The dog fight continues in San Francisco. After revelations and push back, the National Park Service is putting the Dog Management plan on hold indefinitely.
The new guidelines were set to be finalized yesterday, but after a lawsuit from dog advocacy groups, pressure from Congress and information coming to light, the federal agency will conduct an internal review.
“The decision comes in response to requests from members of Congress to extend the waiting period for the Final Environmental Impact Statement. This pause will also allow the National Park Service to conduct a review of certain records being released in response to an ongoing Freedom of Information Act (FOIA) request related to the park’s Dog Management plan and rule,” the NPR wrote in a press release.
Dog advocacy groups have been fighting tooth and nail with the National Park Service for 15 years over off-leash and on-leash dog areas in the Golden Gate National Park Area, which covers 100,000 acres.
Late last year, NPR finally made its ruling – and dog owners were not happy. As we reported earlier, some of the changes included the 7.2 miles of beach area dogs are allowed to be reduced to 2.8 miles. The Fort Funston dog-friendly off-leash area to go from 85 acres to 35. Also, Crissy Field’s dog-friendly area would be reduced to 40 percent of the space.
Dog lovers weren’t going to take this lying down.
Earlier this month a site called WoofieLeaks launched by dog advocacy groups Save Our Recreation, SFDOG, Marin County DOG and Coastside DOG of San Mateo County to show what they believe was a bias in the ruling.
“Many of the documents on this site raise serious questions and concerns about the National Park Service’s record keeping practices, collaboration with external groups, and ability to conduct a fair planning process. Documents call into doubt the agency’s compliance with numerous laws,” the Woofieleaks.com website states.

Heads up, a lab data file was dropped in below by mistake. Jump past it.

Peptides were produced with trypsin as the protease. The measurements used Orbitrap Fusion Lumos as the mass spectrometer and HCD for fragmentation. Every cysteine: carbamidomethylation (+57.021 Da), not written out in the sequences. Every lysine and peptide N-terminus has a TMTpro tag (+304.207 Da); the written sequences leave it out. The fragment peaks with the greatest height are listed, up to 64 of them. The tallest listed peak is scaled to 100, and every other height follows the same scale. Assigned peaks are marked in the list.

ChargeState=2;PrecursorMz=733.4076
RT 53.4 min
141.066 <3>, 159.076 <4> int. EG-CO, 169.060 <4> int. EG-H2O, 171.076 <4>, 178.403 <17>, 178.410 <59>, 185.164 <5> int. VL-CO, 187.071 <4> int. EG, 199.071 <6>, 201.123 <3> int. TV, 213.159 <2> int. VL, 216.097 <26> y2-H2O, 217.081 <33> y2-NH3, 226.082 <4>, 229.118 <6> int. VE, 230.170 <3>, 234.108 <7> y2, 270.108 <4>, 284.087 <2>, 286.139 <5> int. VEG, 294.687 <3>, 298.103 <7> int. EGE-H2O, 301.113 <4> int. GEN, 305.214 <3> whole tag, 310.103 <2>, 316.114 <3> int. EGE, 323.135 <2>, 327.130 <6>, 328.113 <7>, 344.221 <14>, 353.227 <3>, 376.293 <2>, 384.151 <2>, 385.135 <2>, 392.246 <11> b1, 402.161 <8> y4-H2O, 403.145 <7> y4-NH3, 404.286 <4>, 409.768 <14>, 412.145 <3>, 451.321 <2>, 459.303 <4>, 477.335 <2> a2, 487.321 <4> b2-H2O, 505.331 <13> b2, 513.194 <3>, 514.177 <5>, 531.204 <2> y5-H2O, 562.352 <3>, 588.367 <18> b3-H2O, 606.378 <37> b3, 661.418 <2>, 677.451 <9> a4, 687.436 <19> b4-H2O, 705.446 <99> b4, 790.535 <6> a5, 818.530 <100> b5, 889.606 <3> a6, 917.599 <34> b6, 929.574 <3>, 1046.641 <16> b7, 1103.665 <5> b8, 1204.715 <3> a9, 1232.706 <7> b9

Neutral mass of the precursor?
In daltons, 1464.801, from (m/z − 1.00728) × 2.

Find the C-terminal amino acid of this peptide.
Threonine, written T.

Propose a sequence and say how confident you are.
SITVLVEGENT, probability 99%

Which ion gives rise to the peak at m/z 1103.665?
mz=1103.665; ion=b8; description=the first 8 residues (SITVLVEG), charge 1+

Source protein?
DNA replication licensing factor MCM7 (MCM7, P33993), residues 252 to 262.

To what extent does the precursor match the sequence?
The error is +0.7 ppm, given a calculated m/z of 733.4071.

Among the documents on the site, there is allegedly communication between the park service officials forming a relationship with environmental groups to push forward on decreasing the number of dog-friendly spots in GGNRA. (Environmental groups believe dogs are ruining the habitat in GGNRA.)
There is also an email exchange on WoofieLeaks about the dog community that says, “Everyone: Please delete this and the previous message. These conversations are best done by phone.” (Government agencies, including the National Park Service, need to legally keep all records.)
The documents were provided after the dog advocacy groups filed a lawsuit against the National Park Service for failing to comply with Freedom of Information Act requests. They claimed that the park service was “slow walking” its answers to inquiries for data made by the group.
The NPR also admitted in its press release that a former employee used his personal computer to communication about the Dog Management plan.
Besides the animal advocacy groups, three people in Congress, including House Minority Leader Nancy Pelosi, have requested a hold the Dog Management plan.
The agency states it has now released more than 260,000 pages of documents dating as far back as 1999 in response to the FOIA request.